To the editor: We now have effectively two candidates for the Democratic presidential nomination. I beg both of these men not to tear each other down.
Sen. Bernie Sanders and former Vice President Joe Biden should concentrate on themselves and President Trump. Tearing each other down just gives fuel for the Republicans to use in the general election.
We know the differences between the two candidates. The party must now come together; the pick of a vice presidential running mate who balances the ticket with either progressive or moderate beliefs can help accomplish that.
Please, save the vitriol for Trump and his fellow Republicans — there is plenty to complain about there.
Rita Skinner, Riverside
To the editor: Has it occurred to anyone in the Democratic Party leadership that this rush to thrust Biden into the spotlight might backfire?
Scores of working-class voters — once the backbone of the Democratic Party — defected to Trump in 2016 precisely because they felt abandoned by the Obama administration. Hillary Clinton was the standard bearer of that administration, but Biden is the standard bearer in spades.
What makes the Democratic Party establishment believe working-class voters or even moderate Republicans want a return to the Obama era? They don’t, and they’ll make this known at the ballot box.
Only Sanders has the true populist message that will bring back working-class voters who, combined with the greater Democratic cohort, will deliver the votes to defeat Trump.
Nan Carter, Los Angeles
To the editor: If Sanders’ advisors are serious about building a big coalition, they should tell him to stop dividing the Democrats.
Rep. James Clyburn and the voters he inspired in South Carolina by endorsing Biden are not the establishment that needs to be overthrown, and former Rep. Beto O’Rourke and Sen. Amy Klobuchar do not represent the billionaire class.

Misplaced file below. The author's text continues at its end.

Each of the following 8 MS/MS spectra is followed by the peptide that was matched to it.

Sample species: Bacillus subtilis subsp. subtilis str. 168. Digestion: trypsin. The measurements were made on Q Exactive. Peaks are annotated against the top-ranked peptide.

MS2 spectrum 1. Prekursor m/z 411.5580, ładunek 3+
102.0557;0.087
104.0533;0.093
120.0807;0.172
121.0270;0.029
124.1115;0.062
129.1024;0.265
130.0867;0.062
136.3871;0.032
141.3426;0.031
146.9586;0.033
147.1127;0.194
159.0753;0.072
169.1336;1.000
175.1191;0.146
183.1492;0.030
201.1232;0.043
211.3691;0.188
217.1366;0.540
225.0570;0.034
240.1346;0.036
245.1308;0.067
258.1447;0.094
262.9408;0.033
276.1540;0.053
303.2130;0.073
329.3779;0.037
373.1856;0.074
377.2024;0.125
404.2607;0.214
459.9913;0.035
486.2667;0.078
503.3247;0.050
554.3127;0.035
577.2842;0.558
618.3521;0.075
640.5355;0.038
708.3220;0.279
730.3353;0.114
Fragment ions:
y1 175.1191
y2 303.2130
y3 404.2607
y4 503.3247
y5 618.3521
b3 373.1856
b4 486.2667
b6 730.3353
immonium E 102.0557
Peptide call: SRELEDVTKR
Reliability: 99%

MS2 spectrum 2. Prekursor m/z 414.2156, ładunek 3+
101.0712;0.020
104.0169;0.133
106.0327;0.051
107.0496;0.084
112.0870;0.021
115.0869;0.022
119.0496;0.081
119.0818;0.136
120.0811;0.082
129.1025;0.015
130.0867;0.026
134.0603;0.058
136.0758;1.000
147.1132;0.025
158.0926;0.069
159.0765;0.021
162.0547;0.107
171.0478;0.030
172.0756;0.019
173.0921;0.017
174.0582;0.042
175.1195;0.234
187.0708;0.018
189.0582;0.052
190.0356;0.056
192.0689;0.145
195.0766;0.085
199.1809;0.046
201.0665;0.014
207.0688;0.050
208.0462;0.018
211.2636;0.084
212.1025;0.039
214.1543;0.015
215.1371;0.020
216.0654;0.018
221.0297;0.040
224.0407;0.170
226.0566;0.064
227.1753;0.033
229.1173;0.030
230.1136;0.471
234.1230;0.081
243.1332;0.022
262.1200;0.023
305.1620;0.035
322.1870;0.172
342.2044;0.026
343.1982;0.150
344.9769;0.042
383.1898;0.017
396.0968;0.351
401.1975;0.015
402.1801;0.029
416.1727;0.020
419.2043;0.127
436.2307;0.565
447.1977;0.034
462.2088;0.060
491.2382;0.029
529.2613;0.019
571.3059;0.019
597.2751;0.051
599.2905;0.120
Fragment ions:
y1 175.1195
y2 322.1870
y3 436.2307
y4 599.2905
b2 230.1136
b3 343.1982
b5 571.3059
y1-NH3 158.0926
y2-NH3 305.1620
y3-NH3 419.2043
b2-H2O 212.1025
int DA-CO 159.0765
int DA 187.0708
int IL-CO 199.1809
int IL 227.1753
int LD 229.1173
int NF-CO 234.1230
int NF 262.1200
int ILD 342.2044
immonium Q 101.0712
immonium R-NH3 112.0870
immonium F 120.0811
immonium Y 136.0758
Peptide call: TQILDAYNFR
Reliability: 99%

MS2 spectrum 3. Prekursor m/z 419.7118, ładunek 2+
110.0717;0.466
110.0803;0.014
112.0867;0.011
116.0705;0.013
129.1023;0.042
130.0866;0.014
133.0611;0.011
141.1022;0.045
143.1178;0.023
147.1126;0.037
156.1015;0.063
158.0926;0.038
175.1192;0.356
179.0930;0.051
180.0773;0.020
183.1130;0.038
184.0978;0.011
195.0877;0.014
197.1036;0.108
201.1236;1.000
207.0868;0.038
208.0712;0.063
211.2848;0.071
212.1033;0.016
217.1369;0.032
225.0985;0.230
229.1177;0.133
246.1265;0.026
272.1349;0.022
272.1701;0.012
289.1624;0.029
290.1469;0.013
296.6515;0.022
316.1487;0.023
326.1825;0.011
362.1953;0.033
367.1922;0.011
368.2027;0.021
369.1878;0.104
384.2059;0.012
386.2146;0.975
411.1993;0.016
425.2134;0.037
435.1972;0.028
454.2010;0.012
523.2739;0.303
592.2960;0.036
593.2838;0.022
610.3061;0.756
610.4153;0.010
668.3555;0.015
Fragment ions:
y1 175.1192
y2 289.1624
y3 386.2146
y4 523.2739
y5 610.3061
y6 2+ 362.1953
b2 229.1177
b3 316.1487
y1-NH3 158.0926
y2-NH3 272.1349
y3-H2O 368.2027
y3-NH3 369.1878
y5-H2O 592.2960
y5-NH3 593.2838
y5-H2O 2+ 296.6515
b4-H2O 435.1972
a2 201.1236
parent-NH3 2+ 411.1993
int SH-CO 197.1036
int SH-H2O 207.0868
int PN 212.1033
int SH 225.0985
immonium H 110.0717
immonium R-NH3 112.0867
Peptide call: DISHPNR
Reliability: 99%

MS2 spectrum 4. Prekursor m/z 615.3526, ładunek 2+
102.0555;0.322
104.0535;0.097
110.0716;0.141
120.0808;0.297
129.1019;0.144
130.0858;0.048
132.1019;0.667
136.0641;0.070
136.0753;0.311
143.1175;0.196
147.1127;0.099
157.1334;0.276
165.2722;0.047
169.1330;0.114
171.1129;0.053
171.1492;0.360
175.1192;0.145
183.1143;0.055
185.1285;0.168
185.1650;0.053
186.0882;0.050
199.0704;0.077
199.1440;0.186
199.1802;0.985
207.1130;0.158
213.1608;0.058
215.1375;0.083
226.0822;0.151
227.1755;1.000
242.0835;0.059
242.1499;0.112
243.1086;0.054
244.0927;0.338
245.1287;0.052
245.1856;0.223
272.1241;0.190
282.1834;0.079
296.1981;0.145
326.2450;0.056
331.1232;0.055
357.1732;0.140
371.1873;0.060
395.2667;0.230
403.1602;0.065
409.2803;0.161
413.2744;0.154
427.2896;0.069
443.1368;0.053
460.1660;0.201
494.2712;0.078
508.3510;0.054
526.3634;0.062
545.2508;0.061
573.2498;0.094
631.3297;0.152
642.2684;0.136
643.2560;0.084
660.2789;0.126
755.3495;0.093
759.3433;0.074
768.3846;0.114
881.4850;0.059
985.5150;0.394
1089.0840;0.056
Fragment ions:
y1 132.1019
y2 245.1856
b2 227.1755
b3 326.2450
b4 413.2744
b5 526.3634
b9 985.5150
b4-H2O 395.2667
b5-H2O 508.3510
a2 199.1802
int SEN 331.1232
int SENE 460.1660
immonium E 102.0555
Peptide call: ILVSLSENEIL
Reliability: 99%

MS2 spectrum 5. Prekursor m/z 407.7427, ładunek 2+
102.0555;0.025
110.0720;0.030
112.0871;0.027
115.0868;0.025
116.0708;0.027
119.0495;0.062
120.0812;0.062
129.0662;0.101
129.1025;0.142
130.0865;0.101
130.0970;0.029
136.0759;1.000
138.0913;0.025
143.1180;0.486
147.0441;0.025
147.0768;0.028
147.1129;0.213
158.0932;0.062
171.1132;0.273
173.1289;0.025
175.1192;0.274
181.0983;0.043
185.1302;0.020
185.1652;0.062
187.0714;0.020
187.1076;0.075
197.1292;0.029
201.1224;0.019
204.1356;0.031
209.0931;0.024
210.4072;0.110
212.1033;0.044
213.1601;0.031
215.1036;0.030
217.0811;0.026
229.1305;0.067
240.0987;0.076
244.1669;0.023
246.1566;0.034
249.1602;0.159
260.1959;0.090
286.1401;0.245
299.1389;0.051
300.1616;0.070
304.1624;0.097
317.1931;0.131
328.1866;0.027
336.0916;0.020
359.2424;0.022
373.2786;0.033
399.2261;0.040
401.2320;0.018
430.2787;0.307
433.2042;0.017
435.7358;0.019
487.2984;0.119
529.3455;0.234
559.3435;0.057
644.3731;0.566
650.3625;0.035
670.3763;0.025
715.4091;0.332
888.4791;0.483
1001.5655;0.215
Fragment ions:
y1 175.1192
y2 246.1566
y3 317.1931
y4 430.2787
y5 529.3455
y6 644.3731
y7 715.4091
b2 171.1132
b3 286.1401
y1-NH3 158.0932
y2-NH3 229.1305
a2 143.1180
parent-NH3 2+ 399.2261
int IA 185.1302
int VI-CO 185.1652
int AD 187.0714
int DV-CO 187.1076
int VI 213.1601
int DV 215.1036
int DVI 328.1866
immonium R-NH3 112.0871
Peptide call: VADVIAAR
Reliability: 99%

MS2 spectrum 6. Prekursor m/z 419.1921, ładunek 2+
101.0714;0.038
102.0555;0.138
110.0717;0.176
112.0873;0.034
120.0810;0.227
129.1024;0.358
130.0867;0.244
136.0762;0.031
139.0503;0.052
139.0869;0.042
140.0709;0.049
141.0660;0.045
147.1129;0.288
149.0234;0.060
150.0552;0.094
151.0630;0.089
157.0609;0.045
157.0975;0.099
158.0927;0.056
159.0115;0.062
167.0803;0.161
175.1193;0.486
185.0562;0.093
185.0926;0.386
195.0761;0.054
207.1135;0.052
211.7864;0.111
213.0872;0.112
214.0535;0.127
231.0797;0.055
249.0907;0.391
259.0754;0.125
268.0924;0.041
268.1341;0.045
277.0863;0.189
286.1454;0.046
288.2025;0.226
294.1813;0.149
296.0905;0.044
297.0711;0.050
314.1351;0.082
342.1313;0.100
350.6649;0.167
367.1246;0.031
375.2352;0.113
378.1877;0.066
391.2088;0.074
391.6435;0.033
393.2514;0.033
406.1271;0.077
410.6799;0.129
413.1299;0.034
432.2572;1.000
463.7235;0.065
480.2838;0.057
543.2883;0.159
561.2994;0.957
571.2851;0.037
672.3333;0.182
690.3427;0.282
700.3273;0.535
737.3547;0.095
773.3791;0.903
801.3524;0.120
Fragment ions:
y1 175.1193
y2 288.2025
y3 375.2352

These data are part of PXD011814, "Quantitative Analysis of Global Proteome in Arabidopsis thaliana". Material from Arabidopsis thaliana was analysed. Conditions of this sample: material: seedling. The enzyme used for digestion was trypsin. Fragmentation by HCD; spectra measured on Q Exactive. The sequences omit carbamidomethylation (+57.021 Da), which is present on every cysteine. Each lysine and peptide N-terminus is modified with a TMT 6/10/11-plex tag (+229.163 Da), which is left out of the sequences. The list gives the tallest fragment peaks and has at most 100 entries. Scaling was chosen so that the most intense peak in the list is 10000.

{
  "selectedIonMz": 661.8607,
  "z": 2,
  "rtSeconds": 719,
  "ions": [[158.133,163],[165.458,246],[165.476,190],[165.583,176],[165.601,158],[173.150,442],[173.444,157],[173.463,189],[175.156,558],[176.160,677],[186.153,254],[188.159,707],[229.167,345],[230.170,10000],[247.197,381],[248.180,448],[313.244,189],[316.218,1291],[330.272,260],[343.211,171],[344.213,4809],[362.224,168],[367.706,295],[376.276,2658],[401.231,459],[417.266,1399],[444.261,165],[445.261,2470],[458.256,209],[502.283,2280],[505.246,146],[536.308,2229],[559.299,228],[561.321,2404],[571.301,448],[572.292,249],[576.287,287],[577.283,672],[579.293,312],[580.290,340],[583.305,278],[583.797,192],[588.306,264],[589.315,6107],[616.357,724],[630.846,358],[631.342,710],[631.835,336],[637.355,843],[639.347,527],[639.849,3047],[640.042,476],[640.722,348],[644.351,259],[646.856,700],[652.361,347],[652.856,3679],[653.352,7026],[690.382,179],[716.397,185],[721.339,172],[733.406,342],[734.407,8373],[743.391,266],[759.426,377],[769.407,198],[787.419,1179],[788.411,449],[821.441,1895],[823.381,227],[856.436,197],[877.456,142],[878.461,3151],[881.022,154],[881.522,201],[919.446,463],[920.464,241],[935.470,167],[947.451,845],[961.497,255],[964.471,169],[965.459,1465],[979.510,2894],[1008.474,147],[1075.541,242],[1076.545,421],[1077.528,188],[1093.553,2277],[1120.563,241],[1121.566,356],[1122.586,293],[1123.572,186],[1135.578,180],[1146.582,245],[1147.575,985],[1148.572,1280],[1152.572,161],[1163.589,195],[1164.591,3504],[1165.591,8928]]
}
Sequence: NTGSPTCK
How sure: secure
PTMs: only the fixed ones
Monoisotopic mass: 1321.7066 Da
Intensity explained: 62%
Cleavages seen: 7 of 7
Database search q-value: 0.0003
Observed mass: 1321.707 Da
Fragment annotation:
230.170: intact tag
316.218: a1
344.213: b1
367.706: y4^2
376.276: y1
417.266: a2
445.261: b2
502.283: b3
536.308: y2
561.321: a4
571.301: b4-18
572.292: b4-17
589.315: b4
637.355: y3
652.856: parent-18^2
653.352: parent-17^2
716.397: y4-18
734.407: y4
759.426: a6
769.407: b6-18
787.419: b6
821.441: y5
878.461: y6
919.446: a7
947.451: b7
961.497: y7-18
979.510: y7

While Sanders has built a grass-roots movement that can bypass big donations, most candidates cannot do that. Until we have campaign finance reform, Democrats facing Republicans with huge bankrolls from corporations expecting favors can’t afford to unilaterally disarm.
Sanders must stop demonizing Democratic candidates as corporate pawns unless he can prove money is compromising their votes. If he wins the nomination, he should take all the money he needs from former New York Mayor Michael Bloomberg to defeat Trump.
Ken Jacobs, Santa Monica
To the editor: Your editorial states that “whichever candidate is ultimately nominated, Democrats must rally behind that person without hesitation.” Well, good luck with that.
Recently, a young woman told me that Sanders supporters not voting for someone else was a myth. Really? In 2016 two of my acquaintances sat out the election, a friend disliked Hillary Clinton so much that she voted for Trump, and another opted for someone who could not even remotely be considered to win.
Multiply such behavior by many thousands, and we face another four years of the abomination that currently sits in the White House.
Anneke Mendiola, Santa Ana
To the editor: Whether the 2020 presidential election is Biden versus Trump or Sanders versus Trump, it’s still going to be “That ‘70s Show.”
Joe Kevany, Mount Washington